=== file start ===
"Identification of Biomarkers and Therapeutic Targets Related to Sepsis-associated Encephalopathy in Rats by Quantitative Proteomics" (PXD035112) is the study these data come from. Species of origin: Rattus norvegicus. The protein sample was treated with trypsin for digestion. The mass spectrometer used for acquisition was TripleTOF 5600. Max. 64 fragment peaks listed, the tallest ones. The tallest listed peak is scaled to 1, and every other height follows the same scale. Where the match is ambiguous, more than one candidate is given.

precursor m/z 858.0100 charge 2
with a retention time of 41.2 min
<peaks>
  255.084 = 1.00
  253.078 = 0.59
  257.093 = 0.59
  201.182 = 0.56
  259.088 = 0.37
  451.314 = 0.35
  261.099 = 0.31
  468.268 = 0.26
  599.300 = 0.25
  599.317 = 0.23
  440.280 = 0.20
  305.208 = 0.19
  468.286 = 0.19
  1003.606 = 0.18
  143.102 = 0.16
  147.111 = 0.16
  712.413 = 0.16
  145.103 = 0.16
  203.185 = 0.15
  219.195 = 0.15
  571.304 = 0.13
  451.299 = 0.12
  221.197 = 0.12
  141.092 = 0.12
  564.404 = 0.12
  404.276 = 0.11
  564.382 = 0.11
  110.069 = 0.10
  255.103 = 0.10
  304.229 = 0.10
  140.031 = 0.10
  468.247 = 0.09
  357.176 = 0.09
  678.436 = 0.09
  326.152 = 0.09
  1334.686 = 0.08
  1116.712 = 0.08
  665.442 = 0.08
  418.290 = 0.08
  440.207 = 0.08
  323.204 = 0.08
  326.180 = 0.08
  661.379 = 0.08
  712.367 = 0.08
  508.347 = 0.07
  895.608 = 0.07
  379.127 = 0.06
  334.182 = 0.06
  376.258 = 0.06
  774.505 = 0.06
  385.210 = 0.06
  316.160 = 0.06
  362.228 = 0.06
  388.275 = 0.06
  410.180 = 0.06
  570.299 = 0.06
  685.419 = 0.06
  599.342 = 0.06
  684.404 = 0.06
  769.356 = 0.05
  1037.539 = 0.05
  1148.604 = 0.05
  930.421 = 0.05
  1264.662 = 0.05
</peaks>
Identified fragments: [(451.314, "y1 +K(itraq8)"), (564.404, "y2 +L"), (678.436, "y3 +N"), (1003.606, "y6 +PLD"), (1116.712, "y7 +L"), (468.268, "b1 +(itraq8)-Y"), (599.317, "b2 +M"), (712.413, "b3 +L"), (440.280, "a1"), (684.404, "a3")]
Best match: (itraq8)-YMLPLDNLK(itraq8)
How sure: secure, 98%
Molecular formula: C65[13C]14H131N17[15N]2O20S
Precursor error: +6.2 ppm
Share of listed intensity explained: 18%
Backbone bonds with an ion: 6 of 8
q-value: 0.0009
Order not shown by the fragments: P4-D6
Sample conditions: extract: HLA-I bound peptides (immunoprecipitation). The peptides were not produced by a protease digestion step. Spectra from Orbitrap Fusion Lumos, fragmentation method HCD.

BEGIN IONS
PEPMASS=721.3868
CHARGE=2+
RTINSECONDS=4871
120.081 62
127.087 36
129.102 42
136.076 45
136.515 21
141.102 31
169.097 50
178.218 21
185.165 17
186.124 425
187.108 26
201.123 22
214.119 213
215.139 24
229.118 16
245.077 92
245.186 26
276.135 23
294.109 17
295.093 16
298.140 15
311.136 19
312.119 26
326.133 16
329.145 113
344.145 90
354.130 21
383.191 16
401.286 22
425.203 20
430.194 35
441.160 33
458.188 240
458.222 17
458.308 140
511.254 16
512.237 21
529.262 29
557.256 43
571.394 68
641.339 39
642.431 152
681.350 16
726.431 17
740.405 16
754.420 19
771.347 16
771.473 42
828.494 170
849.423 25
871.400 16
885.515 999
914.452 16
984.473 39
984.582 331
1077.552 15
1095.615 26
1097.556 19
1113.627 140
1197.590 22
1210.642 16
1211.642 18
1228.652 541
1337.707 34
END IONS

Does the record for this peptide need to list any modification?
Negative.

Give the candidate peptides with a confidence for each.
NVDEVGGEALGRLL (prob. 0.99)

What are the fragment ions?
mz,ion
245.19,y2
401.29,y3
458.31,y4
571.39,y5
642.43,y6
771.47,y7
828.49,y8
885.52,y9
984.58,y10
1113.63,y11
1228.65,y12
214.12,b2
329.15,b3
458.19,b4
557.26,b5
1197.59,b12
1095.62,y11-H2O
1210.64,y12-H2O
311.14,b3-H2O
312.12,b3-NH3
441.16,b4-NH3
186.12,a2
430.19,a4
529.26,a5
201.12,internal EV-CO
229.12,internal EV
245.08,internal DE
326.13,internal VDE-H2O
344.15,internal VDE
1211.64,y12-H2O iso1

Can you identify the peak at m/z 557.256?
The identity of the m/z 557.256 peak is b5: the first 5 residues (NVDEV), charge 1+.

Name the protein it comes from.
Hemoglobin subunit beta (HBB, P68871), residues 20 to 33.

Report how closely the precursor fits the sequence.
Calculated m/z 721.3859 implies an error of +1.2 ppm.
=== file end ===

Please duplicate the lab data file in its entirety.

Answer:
"Identification of Biomarkers and Therapeutic Targets Related to Sepsis-associated Encephalopathy in Rats by Quantitative Proteomics" (PXD035112) is the study these data come from. Species of origin: Rattus norvegicus. The protein sample was treated with trypsin for digestion. The mass spectrometer used for acquisition was TripleTOF 5600. Max. 64 fragment peaks listed, the tallest ones. The tallest listed peak is scaled to 1, and every other height follows the same scale. Where the match is ambiguous, more than one candidate is given.

precursor m/z 858.0100 charge 2
with a retention time of 41.2 min
<peaks>
  255.084 = 1.00
  253.078 = 0.59
  257.093 = 0.59
  201.182 = 0.56
  259.088 = 0.37
  451.314 = 0.35
  261.099 = 0.31
  468.268 = 0.26
  599.300 = 0.25
  599.317 = 0.23
  440.280 = 0.20
  305.208 = 0.19
  468.286 = 0.19
  1003.606 = 0.18
  143.102 = 0.16
  147.111 = 0.16
  712.413 = 0.16
  145.103 = 0.16
  203.185 = 0.15
  219.195 = 0.15
  571.304 = 0.13
  451.299 = 0.12
  221.197 = 0.12
  141.092 = 0.12
  564.404 = 0.12
  404.276 = 0.11
  564.382 = 0.11
  110.069 = 0.10
  255.103 = 0.10
  304.229 = 0.10
  140.031 = 0.10
  468.247 = 0.09
  357.176 = 0.09
  678.436 = 0.09
  326.152 = 0.09
  1334.686 = 0.08
  1116.712 = 0.08
  665.442 = 0.08
  418.290 = 0.08
  440.207 = 0.08
  323.204 = 0.08
  326.180 = 0.08
  661.379 = 0.08
  712.367 = 0.08
  508.347 = 0.07
  895.608 = 0.07
  379.127 = 0.06
  334.182 = 0.06
  376.258 = 0.06
  774.505 = 0.06
  385.210 = 0.06
  316.160 = 0.06
  362.228 = 0.06
  388.275 = 0.06
  410.180 = 0.06
  570.299 = 0.06
  685.419 = 0.06
  599.342 = 0.06
  684.404 = 0.06
  769.356 = 0.05
  1037.539 = 0.05
  1148.604 = 0.05
  930.421 = 0.05
  1264.662 = 0.05
</peaks>
Identified fragments: [(451.314, "y1 +K(itraq8)"), (564.404, "y2 +L"), (678.436, "y3 +N"), (1003.606, "y6 +PLD"), (1116.712, "y7 +L"), (468.268, "b1 +(itraq8)-Y"), (599.317, "b2 +M"), (712.413, "b3 +L"), (440.280, "a1"), (684.404, "a3")]
Best match: (itraq8)-YMLPLDNLK(itraq8)
How sure: secure, 98%
Molecular formula: C65[13C]14H131N17[15N]2O20S
Precursor error: +6.2 ppm
Share of listed intensity explained: 18%
Backbone bonds with an ion: 6 of 8
q-value: 0.0009
Order not shown by the fragments: P4-D6
Sample conditions: extract: HLA-I bound peptides (immunoprecipitation). The peptides were not produced by a protease digestion step. Spectra from Orbitrap Fusion Lumos, fragmentation method HCD.

BEGIN IONS
PEPMASS=721.3868
CHARGE=2+
RTINSECONDS=4871
120.081 62
127.087 36
129.102 42
136.076 45
136.515 21
141.102 31
169.097 50
178.218 21
185.165 17
186.124 425
187.108 26
201.123 22
214.119 213
215.139 24
229.118 16
245.077 92
245.186 26
276.135 23
294.109 17
295.093 16
298.140 15
311.136 19
312.119 26
326.133 16
329.145 113
344.145 90
354.130 21
383.191 16
401.286 22
425.203 20
430.194 35
441.160 33
458.188 240
458.222 17
458.308 140
511.254 16
512.237 21
529.262 29
557.256 43
571.394 68
641.339 39
642.431 152
681.350 16
726.431 17
740.405 16
754.420 19
771.347 16
771.473 42
828.494 170
849.423 25
871.400 16
885.515 999
914.452 16
984.473 39
984.582 331
1077.552 15
1095.615 26
1097.556 19
1113.627 140
1197.590 22
1210.642 16
1211.642 18
1228.652 541
1337.707 34
END IONS

Does the record for this peptide need to list any modification?
Negative.

Give the candidate peptides with a confidence for each.
NVDEVGGEALGRLL (prob. 0.99)

What are the fragment ions?
mz,ion
245.19,y2
401.29,y3
458.31,y4
571.39,y5
642.43,y6
771.47,y7
828.49,y8
885.52,y9
984.58,y10
1113.63,y11
1228.65,y12
214.12,b2
329.15,b3
458.19,b4
557.26,b5
1197.59,b12
1095.62,y11-H2O
1210.64,y12-H2O
311.14,b3-H2O
312.12,b3-NH3
441.16,b4-NH3
186.12,a2
430.19,a4
529.26,a5
201.12,internal EV-CO
229.12,internal EV
245.08,internal DE
326.13,internal VDE-H2O
344.15,internal VDE
1211.64,y12-H2O iso1

Can you identify the peak at m/z 557.256?
The identity of the m/z 557.256 peak is b5: the first 5 residues (NVDEV), charge 1+.

Name the protein it comes from.
Hemoglobin subunit beta (HBB, P68871), residues 20 to 33.

Report how closely the precursor fits the sequence.
Calculated m/z 721.3859 implies an error of +1.2 ppm.